Scientists and fishers -- which is, by the way, the “woke” term for fishermen -- from all over the world are working on the entanglement problem gathered in New Hampshire a few months back in a dark hotel ballroom to share what they have learned.

Their projects ranged from experiments with whale alarms (short version: humpbacks don’t seem to care about loud noises) to experiments with rope color (short version: right whales see red and orange ropes best). There was even a study that entailed researchers affixing a giant replica of a whale fin to the side of a boat, and ramming it into the ropes kept variously taut or slack.

The two ideas that seemed to attract the most attention from the gathered scientists, though, were ropeless fishing and weak links in ropes.

Scott Westley, a lobster fisherman from New South Wales Australia, is the international ambassador for ropeless fishing. Over the course of two months, repetitive theft of his traps cost him something on the order of $100,000. So, Westley went looking for a way to hide his lobster traps. He settled on a system that allowed him to sink his ropes and buoys to the sea floor, and use an acoustic signal -- the same technology that your car’s key fob uses to unlock your doors -- to release the float when he’s ready to collect the traps.

"wart" the right whale (ccs image, noaa permit #932-1905)

"wart" the right whale (ccs image, noaa permit #932-1905)

However, at the seminar Westley didn’t seem to think this was a solution that would work in New England. He says rock lobsters in Australia are gregarious, “so getting the first couple in is the hard bit, and then from there on they want to be with all their friends.” This means he fishes with large traps that he leaves down for months at a time. New England lobsters are wary of one-another and so here lobsterman fish hundreds of smaller traps, that only capture a few lobsters at a time.

“It’s chalk and cheese that way,” says Westley.

The breakaway ropes idea was inspired by Amy Knowlton’s research that found the stronger ropes were making entanglements worse. Fishers in Cape Cod Bay took that information and proposed using a sleeve, which works similarly to a chinese finger trap, to connect two “bitter ends” of rope (yes, that’s where that term comes from). This allows fishermen to retrofit their existing rope with weak links that break away if a whale gets entangled.

New England is excited about this idea at least. Massachusetts recently announced $180,000 in funding to test out this idea.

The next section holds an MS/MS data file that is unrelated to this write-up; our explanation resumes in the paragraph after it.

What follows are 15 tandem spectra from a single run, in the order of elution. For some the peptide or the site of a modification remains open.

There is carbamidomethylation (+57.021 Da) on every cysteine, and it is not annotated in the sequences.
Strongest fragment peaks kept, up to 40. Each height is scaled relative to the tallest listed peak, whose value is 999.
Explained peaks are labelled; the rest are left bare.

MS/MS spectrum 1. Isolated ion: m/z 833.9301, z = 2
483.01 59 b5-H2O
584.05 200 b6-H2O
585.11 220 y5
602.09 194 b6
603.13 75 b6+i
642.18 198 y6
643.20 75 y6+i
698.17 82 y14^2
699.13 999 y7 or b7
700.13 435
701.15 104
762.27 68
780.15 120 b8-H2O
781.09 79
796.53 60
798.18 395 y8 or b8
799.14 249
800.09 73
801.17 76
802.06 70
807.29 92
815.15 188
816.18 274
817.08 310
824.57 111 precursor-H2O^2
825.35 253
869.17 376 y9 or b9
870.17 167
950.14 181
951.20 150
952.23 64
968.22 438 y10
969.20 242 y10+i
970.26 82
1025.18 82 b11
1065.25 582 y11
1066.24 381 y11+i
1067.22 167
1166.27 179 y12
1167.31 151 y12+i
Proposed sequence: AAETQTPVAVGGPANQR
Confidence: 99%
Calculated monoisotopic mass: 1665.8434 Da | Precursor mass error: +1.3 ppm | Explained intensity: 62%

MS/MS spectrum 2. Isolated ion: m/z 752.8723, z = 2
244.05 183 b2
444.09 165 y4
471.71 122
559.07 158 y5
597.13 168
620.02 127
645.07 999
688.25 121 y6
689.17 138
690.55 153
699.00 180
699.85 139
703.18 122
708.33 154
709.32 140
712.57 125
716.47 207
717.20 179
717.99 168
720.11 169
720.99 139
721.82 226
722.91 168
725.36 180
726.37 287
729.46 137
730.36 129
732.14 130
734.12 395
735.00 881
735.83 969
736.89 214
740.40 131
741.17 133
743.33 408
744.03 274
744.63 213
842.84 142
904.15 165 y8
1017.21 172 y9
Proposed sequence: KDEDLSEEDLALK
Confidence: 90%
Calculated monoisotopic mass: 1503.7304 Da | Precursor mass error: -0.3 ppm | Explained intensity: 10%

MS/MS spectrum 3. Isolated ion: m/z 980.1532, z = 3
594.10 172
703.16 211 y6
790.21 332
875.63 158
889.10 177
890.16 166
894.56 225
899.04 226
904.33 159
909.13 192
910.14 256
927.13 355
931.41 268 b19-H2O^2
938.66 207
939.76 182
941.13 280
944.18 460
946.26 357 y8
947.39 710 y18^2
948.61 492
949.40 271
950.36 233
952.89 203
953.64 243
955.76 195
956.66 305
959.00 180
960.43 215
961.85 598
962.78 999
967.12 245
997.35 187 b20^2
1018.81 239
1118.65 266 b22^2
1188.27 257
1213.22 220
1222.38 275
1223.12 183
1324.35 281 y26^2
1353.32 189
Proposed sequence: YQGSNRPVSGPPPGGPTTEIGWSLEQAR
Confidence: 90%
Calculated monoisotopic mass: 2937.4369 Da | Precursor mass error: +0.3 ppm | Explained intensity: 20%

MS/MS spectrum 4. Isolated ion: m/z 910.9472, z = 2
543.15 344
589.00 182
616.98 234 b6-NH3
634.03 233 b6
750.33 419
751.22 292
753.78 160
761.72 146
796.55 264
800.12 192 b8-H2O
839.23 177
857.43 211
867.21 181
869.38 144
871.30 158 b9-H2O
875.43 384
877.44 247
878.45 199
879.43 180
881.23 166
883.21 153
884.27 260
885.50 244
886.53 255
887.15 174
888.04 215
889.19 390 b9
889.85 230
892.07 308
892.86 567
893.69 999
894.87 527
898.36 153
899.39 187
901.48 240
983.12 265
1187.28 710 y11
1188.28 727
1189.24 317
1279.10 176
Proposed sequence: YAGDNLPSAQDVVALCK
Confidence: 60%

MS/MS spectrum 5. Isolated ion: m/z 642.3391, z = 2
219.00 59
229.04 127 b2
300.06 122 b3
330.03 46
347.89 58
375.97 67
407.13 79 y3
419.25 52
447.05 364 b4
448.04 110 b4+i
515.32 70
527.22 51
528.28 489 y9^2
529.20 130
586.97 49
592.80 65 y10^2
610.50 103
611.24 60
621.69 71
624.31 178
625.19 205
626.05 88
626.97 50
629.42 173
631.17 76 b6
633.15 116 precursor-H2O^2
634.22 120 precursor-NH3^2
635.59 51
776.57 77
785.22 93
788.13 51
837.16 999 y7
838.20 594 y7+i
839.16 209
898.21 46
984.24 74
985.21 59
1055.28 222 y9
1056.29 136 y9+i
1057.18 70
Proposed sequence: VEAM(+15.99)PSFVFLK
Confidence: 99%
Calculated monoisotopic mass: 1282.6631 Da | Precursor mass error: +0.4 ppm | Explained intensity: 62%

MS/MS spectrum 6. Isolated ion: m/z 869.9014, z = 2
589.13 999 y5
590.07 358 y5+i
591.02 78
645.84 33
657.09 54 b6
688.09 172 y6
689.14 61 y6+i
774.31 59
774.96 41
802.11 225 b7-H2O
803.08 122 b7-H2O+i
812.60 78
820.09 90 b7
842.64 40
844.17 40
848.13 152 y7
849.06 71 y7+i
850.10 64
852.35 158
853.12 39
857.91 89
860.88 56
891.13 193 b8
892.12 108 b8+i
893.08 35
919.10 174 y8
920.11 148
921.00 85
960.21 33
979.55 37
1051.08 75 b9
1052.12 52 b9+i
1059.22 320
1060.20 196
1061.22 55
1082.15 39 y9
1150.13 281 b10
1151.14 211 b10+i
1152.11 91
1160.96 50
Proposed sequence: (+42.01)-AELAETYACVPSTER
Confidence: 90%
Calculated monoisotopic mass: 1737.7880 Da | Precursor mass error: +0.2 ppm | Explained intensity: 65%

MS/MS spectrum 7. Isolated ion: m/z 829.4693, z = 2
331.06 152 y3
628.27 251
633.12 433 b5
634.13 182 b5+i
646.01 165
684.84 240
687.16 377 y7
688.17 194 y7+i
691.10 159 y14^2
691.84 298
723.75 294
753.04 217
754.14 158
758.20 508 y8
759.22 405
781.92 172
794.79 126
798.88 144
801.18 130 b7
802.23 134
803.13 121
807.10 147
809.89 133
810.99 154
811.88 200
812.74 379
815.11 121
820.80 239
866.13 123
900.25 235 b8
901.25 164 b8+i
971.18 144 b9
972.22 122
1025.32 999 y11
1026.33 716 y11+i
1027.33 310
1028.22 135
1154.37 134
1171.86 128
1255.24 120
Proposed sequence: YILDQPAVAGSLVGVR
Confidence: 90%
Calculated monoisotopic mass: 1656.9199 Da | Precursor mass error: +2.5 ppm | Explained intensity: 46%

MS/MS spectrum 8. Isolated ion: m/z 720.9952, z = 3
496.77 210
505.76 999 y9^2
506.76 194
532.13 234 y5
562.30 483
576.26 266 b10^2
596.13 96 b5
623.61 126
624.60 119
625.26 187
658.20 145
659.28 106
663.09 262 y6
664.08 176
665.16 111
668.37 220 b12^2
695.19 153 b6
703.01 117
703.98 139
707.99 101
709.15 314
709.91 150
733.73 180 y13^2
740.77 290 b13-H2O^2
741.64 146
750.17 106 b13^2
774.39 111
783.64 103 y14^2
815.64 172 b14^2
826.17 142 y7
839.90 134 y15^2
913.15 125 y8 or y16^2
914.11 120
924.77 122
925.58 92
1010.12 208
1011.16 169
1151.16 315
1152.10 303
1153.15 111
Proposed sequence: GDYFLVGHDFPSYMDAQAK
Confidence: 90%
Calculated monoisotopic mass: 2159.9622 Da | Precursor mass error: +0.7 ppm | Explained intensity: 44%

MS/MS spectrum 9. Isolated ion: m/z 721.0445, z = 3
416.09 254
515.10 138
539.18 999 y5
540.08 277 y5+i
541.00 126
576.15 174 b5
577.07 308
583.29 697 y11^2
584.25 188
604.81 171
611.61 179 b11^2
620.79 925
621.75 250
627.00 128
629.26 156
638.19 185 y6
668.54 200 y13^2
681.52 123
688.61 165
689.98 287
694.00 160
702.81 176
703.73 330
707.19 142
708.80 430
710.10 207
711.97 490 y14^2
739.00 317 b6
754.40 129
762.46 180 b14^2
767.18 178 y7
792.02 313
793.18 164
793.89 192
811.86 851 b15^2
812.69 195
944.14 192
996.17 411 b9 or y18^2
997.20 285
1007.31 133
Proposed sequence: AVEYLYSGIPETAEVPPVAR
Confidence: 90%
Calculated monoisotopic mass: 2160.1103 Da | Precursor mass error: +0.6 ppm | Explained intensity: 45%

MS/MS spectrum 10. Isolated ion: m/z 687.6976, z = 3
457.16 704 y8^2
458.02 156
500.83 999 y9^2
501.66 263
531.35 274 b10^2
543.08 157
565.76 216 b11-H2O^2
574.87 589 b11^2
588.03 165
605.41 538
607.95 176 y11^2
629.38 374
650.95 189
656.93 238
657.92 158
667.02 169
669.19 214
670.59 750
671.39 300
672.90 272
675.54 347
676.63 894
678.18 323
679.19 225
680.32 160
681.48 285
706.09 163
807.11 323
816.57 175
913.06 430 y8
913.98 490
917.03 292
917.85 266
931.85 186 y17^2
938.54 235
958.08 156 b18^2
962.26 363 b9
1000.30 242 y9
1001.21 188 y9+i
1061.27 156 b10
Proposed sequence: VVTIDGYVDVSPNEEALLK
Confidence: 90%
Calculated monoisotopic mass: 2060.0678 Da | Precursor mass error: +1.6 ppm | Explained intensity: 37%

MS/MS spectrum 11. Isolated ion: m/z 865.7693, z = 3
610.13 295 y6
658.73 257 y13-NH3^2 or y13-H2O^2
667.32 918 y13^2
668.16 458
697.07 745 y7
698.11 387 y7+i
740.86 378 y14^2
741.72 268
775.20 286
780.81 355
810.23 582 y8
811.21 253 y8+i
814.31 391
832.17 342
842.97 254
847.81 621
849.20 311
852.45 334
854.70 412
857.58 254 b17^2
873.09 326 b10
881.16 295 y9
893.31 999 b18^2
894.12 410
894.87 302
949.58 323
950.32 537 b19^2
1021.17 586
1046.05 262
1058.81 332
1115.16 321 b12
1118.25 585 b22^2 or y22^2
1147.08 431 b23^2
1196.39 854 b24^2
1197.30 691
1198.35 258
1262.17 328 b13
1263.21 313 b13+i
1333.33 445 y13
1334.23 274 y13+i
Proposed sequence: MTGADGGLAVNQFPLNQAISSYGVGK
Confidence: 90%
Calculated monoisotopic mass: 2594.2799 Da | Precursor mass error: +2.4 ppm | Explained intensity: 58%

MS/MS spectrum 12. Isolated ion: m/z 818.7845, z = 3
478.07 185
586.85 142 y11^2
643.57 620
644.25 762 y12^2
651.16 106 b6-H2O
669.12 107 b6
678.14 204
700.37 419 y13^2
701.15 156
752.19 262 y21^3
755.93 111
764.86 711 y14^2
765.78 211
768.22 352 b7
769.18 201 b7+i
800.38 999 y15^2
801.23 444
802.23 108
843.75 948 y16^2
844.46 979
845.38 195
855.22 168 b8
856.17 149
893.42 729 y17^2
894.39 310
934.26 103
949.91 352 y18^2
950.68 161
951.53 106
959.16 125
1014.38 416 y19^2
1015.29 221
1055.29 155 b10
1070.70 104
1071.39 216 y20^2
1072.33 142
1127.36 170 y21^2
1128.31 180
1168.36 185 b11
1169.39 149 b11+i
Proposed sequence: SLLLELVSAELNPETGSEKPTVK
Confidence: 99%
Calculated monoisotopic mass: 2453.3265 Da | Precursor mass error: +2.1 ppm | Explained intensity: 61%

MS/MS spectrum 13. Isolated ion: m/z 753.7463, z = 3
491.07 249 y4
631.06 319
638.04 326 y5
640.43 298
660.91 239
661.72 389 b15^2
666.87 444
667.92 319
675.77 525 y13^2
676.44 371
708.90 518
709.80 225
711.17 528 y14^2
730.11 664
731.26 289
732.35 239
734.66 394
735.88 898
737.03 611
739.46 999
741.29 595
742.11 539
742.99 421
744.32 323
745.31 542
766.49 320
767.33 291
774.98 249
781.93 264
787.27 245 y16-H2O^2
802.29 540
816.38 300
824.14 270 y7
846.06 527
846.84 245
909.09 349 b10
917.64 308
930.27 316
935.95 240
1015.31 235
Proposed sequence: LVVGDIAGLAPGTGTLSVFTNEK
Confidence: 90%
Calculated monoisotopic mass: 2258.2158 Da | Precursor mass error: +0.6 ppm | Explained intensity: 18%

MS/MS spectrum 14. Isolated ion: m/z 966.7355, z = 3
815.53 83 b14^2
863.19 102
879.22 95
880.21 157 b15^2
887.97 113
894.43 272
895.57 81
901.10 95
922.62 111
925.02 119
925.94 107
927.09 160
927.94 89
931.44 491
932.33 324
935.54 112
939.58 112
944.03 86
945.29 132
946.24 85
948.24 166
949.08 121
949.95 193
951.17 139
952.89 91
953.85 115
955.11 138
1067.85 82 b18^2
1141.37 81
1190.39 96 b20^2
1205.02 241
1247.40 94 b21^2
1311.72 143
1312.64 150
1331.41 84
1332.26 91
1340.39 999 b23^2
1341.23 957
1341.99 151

More challenges to come

When I was talking to Tim Werner I asked him if he actually thinks it’s possible for vertical ropes in the water to coexist with whales. And in response he rattled off a list of all the reasons the problem would likely soon be getting worse -- a lot of buzz around a new design for off-shore mussel farms and the push to moor floating wind-turbines out in the ocean, for instance.

I pointed out to him that he had just listed new challenges and not solutions and he laughed.

“Yeah, how about that logic?” he said, before pointing out that some of the solutions that aren’t feasible today might help with these future challenges.

If you ask me, I think that if this problem of whale entanglement does indeed worsen, that might be enough of a catalyst to spur the public into action. This is a species that the public actually rallies behind.

Last week in Rye, New Hampshire thousands of people came to see the stinky, half-dissected carcass of a humpback whale. People are willing to pay to sit on the cold, windy deck of a whale watching boat, just on the off chance that they might see one of these animals. We have entire networks of guys all up and down the east coast, who are trained to jump into boats and shoot the ropes off these entangled animals with rope-cutting crossbows as soon as they get they get the call.

I’m pretty sure, this is a species that when push comes to shove, people are going to be willing to pull out all of the stops to protect.

They’re just not quite sure how, yet.

Outside/In was produced this week by: 

Sam Evans-Brown, Maureen McMurray, Taylor Quimby, Molly Donahue, Jimmy Gutierrez, & Logan Shannon

Theme music by Breakmaster Cylinder 

Photos of Sam are by Greta Rybus unless otherwise noted.